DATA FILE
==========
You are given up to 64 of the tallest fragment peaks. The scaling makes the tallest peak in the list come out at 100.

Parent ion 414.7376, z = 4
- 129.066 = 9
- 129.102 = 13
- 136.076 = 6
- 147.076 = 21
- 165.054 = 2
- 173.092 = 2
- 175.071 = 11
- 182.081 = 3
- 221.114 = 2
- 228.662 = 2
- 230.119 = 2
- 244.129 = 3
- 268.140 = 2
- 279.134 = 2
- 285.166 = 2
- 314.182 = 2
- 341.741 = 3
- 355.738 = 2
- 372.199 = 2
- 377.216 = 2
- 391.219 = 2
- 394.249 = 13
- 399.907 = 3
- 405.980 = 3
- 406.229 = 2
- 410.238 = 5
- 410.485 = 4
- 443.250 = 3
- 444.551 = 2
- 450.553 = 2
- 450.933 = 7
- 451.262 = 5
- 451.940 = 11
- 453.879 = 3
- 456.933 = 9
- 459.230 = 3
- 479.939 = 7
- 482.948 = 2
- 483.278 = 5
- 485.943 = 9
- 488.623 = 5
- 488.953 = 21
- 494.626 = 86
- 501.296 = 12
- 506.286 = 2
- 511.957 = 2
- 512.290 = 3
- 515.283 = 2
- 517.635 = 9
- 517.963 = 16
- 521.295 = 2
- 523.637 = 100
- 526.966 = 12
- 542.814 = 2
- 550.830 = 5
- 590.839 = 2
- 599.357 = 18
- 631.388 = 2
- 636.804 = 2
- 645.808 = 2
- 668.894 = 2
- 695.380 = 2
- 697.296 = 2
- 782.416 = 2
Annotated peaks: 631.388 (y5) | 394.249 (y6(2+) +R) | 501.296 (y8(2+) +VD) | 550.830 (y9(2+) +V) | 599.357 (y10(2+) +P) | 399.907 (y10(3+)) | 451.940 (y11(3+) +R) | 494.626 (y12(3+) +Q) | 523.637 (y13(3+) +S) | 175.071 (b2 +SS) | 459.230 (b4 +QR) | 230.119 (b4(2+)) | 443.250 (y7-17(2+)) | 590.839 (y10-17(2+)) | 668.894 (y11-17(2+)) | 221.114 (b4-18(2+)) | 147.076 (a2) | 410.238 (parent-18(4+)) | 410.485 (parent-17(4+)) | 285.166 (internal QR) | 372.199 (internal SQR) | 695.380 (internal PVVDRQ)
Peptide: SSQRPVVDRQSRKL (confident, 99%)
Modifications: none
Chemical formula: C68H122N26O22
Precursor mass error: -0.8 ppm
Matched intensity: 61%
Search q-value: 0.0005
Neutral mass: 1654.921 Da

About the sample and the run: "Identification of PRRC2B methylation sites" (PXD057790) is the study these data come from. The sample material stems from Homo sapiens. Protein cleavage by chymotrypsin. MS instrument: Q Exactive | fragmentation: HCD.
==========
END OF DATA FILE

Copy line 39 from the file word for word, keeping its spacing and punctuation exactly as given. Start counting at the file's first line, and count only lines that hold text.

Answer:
- 479.939 = 7